2011 Fiction Contest-Adult Third Place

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He circled the building’s empty fourth floor again, peering into every open classroom, listening for the sounds of the floor buffer or the hollow smack of the plastic trashcans on the linoleum. On the third round, he found her, in classroom 412. She was on her hands and knees under a student’s desk, her rear bumping up and down against the desktop, as she concentrated on her task. The buzzing fluorescent lights and the scraping of the desk leg along the floor were the only sounds in the room. He usually only saw her from behind, a maroon-smocked figure receding down the long hallway where his office was located. He’d never actually seen her in his office, but the trashcan was always emptied before he arrived. And every Monday he could make out the faint lines on the carpet where the vacuum had been. But this Monday had been different. She had left something behind.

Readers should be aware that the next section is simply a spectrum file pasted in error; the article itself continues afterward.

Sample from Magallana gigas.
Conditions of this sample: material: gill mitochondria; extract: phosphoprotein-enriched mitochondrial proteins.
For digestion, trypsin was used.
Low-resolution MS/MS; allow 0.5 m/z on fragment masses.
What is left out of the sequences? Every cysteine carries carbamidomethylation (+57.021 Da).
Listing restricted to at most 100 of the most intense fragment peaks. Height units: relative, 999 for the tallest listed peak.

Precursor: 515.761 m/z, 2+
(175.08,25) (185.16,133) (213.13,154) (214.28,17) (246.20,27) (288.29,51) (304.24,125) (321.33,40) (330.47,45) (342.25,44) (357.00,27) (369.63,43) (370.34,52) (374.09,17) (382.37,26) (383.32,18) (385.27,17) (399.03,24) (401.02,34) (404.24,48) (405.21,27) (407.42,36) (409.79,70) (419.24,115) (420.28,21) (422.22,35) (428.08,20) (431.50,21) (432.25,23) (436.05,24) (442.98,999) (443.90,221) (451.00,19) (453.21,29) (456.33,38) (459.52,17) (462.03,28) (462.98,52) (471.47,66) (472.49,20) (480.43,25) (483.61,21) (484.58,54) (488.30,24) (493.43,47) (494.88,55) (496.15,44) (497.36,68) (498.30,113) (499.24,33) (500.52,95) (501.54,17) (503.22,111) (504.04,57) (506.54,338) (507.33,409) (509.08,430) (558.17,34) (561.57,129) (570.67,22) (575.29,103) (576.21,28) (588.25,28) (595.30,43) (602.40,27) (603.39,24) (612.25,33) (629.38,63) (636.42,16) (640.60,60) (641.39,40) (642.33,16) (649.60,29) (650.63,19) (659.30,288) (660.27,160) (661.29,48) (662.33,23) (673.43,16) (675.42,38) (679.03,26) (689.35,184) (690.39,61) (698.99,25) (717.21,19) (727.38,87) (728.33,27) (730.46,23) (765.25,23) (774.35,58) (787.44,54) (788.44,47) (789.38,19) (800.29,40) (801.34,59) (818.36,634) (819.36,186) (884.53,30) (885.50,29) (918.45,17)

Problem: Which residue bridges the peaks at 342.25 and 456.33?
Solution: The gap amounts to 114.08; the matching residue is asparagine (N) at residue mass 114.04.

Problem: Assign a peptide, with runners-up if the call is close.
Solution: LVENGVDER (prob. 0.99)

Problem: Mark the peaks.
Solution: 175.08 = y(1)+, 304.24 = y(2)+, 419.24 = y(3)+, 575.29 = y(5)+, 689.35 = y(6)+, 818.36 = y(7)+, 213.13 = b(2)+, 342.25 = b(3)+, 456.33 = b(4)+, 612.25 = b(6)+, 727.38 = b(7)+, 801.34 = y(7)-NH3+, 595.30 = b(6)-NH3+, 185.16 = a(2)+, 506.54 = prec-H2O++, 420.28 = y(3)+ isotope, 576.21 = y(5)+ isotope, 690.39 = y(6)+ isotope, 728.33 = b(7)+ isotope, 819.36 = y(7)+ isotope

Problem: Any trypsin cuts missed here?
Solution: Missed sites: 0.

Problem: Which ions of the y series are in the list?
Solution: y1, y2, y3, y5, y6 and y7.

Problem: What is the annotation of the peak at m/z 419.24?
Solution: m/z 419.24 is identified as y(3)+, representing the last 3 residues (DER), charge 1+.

He wondered now if he should disturb her. She seemed intent on her task, even though, from his position, he couldn’t tell what it was. He took a few steps closer, crossing the door’s threshold toward the teacher’s podium. She wore the same maroon tunic and pants as the rest of the university’s custodial staff. Her shoes were like the matronly orthopedics worn by nurses, and she used nude stockings rather than socks. Her body’s position forced her top to ride up revealing the small of her back. It came as a shock and excited him a little to catch such an intimate glimpse of her.

She didn’t hear him enter the room, and as he came close enough, he could see a wrench in her right hand and a bottle of glue on the floor near the left. The wrench held the desk leg taut as she wiggled the leg’s foot to retighten it.

"I don’t smoke," he said.

She bumped her head on the desktop and then after slowly pulling herself to her feet replied, "Okay."

"Yes, well, I believe you left one of your butts in the ashtray in my office."

"How do you know it was mine?"

“I recognized the lipstick.”